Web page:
I spent three or four weeks in a very calm state of mind so that I could hear these things. One night I just couldn’t sleep. I had a horrible night’s sleep — very vivid dreams, very restless. I woke up with a splitting headache. In my dream, everything seemed to make sense. I saw myself doing it: “This goes here, this goes here — it’s like two songs.” I immediately e-mailed Jim and sort of let him know what I was thinking about, and he seemed up for it. I made a demo of what I considered at the time to be two songs, two 22-minute songs or something. And sent them to him. And we were off. He was into it.
Tell me about the decision to record an album of just two 22-minute songs.
Well, that’s just the way it seemed it wanted to be. That’s what it wanted to be. And it just felt very fluid, one, you know. It’s just that’s how it made itself apparent. I’m not sure how else to describe it. You just have to trust it. And I trust that creative force. I think that’s kind of the deal. It’s like a long-term relationship: You have to really have faith in it. I always think of albums as the format. I think it’s perfect. I don’t think you can tamper with that. It’s not just sound, the analog which is so much richer. It’s the format. You’re constrained by just 45 minutes, and it’s perfect to me. I don’t want to listen to any more than, and I live and breathe music. But 45 minutes is perfect, and I also love to break; I love the 20 or 25 minutes in and you flip it.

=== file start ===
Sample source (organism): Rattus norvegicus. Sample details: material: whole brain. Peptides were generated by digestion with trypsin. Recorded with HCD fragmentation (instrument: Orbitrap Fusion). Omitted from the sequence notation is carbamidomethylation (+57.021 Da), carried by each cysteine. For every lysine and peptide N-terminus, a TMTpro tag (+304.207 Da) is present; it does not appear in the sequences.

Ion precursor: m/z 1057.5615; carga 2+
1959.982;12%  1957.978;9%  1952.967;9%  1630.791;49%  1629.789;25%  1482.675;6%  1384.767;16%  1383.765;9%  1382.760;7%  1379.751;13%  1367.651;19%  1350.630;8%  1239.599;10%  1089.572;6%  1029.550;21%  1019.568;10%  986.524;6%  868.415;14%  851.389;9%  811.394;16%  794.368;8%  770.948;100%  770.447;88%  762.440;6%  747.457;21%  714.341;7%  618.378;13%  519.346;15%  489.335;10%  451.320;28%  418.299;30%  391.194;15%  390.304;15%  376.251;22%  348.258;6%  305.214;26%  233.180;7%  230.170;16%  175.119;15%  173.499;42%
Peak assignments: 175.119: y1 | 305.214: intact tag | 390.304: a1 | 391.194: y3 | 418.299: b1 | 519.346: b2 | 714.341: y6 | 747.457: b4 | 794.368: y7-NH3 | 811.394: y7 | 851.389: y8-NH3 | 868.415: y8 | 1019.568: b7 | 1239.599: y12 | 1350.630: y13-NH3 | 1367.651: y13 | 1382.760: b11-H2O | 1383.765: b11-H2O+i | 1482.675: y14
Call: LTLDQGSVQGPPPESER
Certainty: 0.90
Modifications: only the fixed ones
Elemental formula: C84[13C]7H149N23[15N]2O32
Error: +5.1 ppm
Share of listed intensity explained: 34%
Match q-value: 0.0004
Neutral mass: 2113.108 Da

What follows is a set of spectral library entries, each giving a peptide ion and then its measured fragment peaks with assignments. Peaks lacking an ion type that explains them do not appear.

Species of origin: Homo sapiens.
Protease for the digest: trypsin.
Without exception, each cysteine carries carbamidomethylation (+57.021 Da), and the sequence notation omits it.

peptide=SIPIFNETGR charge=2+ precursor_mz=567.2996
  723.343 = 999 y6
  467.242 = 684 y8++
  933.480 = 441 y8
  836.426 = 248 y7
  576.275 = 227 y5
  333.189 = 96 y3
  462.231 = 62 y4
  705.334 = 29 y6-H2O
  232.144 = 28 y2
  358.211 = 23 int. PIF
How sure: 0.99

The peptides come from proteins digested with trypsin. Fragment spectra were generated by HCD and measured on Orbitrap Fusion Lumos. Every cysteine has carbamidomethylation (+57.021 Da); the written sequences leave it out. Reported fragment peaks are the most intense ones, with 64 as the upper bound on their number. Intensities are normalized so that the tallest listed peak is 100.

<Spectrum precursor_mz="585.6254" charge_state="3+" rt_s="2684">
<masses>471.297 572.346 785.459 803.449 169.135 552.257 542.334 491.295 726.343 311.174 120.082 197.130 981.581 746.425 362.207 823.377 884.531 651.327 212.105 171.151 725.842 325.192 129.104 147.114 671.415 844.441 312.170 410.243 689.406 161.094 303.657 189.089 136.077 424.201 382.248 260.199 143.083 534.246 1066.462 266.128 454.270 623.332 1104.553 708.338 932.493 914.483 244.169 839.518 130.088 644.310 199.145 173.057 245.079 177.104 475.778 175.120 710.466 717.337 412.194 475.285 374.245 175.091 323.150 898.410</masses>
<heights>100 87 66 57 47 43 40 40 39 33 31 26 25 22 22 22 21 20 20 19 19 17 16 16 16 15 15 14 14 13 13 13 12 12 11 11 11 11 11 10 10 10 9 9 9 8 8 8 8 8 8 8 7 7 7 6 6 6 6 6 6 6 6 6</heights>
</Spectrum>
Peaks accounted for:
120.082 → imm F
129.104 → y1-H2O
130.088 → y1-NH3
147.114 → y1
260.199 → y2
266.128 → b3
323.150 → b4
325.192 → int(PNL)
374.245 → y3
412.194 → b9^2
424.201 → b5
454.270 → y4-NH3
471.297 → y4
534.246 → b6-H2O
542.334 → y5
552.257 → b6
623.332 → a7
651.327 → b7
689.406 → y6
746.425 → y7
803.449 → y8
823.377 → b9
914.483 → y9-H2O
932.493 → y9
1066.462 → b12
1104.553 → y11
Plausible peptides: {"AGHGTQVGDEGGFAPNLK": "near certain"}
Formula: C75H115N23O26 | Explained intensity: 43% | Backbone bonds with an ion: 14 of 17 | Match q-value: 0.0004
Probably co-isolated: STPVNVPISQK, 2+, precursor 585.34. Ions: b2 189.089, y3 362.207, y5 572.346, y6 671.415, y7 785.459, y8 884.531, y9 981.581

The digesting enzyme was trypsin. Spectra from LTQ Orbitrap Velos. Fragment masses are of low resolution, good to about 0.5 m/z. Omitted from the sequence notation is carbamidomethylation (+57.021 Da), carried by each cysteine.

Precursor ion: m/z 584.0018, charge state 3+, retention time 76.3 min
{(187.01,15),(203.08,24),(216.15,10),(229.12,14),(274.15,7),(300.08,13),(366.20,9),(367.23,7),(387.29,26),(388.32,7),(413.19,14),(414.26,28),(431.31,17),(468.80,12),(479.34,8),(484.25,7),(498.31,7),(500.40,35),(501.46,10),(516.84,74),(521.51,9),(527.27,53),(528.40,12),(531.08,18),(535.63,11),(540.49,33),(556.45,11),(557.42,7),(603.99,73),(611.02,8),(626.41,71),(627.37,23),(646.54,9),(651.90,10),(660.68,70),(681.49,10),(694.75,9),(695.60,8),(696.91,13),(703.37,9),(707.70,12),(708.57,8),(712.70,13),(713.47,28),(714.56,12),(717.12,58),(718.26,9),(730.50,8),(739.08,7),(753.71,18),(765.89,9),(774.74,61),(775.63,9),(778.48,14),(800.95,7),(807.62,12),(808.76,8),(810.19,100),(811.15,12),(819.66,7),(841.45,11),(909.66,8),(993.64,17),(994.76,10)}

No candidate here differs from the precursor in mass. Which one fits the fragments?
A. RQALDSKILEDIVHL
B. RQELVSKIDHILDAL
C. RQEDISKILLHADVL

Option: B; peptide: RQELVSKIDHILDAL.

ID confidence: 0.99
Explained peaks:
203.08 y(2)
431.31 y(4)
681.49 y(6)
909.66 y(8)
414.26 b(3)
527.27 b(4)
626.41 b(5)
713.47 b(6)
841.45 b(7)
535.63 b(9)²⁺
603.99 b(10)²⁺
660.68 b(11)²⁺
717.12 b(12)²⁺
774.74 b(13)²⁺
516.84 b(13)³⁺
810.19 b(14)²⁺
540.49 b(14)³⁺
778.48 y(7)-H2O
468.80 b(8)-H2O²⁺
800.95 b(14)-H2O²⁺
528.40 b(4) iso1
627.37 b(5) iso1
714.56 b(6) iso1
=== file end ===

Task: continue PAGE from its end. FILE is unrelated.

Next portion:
What did you get out of working with Jim James?
Well, he’s been a friend for a long time. We’ve known each other now for over 10 years. I was happy to get in the same room. I think what I always appreciated about Jim is he’s just very good at communicating. We didn’t waste any time on disagreements. If I’d say, “I’m hearing this thing, and I don’t know how to get this sound,” he would help me. There was no time wasted. We would very quickly make decisions.